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Meaningful Activities For Effective Learning
meaningful learning activity

Having spent some time in our last blog outlining how to create trust, relevance and engagement in the virtual classroom, we’re now going to share examples of meaningful engagements. These are activities that create the desired skills, behaviours, competencies and mindsets. 

In their research paper ‘Effective Virtual Classrooms, An evidence review’, published in Oct 2021, the CIPD outlined key factors in effective learning (access the research paper for free from the CIPD website here). 

CIPD Effective Learning Factors

This gives us some very practical takeaways to consider when designing virtual classroom experiences.


Called “Direct Instruction” in the table, it’s 7th on the list and only ranked as moderately effective. We’ve talked extensively about the problems of too much content, and ‘death by PowerPoint’ – but this might leave trainers wondering “How DO I share my knowledge with the participants?”


The answer to this is scaffolding, or mastery, learning. The second most effective form of training activity, scaffolding is an instructional technique that empowers learners to explore the learning activity independently. The facilitator breaks a task into smaller activities, providing learners with just the essential content needed to accomplish each one. To reuse a previous blog metaphor, you start with a tiny bit of ‘sugar’ – let’s say 2 to 3 minutes of content – then move on to a ‘sweet’ element – like a whiteboard – where the group could, for example, list challenges or barriers. And finally, an ‘apple’ comes into play – a stretching group activity that encourages further engagement.  

content activity apple jar method

A stretching group activity often takes the form of a breakout where learners collectively respond to a given challenge.  The real value is in the debate (classroom discussion ranked first in CIPD’s list!) – rather than coming up with a ‘right’ answer. 

These breakouts can be enabled in an almost limitless number of ways, but here are a few ideas to inspire: 

  • Ask learners to collaborate on a task using digital collaboration tools – like Zoom boards, Miro Boards, Mural. (Permanent boards like these are great because groups’ answers can be compared to highlight commonalities and differences, deepening the learning).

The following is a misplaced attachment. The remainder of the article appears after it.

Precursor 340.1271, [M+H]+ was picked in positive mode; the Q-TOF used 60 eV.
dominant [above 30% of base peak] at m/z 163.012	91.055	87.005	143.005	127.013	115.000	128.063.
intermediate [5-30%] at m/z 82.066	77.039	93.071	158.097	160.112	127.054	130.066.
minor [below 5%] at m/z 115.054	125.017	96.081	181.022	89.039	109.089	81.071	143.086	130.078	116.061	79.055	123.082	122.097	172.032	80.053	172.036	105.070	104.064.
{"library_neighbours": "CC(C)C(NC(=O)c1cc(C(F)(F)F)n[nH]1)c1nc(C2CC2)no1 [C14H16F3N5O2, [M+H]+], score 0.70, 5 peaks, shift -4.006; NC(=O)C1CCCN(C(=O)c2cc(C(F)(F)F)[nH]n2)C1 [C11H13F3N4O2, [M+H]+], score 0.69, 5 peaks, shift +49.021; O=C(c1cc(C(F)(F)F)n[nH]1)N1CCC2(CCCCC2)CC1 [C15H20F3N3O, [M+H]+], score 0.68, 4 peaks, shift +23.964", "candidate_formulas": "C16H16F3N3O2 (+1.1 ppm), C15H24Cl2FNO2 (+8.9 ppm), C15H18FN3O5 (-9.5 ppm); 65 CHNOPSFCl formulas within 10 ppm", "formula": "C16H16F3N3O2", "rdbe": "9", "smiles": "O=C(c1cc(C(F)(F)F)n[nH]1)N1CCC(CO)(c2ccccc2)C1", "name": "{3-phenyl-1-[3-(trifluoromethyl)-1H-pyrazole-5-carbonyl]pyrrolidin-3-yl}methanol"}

• Use a business simulation tool. Many providers offer very realistic off-the-shelf task/function specific simulations e.g. for Sales, Marketing, Finance, HR etc. These are particularly useful for complex or data-rich activities with a number of available options and outcomes. For example, a mock finance scenario that allows learners to explore the impact of different prices on demand, revenue and profit. Simulations can also create some fun competition between groups.  
  • Create bespoke scenarios/case studies.  Where you want to enable practice for a non-generic task, or taking into account a specific company or team cultural context, customised scenarios are popular and effective because of their high degree of relevance. They take longer to design, facilitate and feedback on, but they are more real for participants and improve the effective behavioral transfer of learning into the workplace.


(Note: sign up below for our fortnightly Virtual Training Mastery round up and get access to exclusive guides on how to prepare and structure timings for breakout groups and whiteboard management).


In my experience, this is the single most important success factor in the virtual classroom. Facilitators need to plan enough time for groups to share their understanding, barriers and questions, so the trainer can validate, challenge, compare, clarify, and enrich any points overlooked. Group feedback is the closest thing to personalised learning in the absence of one-to-one coaching, and well facilitated sessions trigger questions around the “what if” and “how” of applying the knowledge/skills in the workplace. If there is no time for feedback then self-study is likely to be a better alternative.  

So in summary, learners want and need some ready-to-apply solutions that will have an impact on their work and the business. Virtual sessions should be for sharing actionable tools and insights, providing opportunities for learners to practice the desired behaviours, and creating space for them to reflect on learnings, ask questions, anticipate and overcome barriers, and tangibly understand the practical benefits. 

Hopefully the examples of activities above have triggered some ideas on how you can enrich the engagement in your own sessions. If you want to continue the conversation on meaningful activities then head on over to our page on LinkedIn

Next time…

…we’ll be exploring easy-to-use learning aides, and share key tools for successfully facilitating a digital or blended learning experience. 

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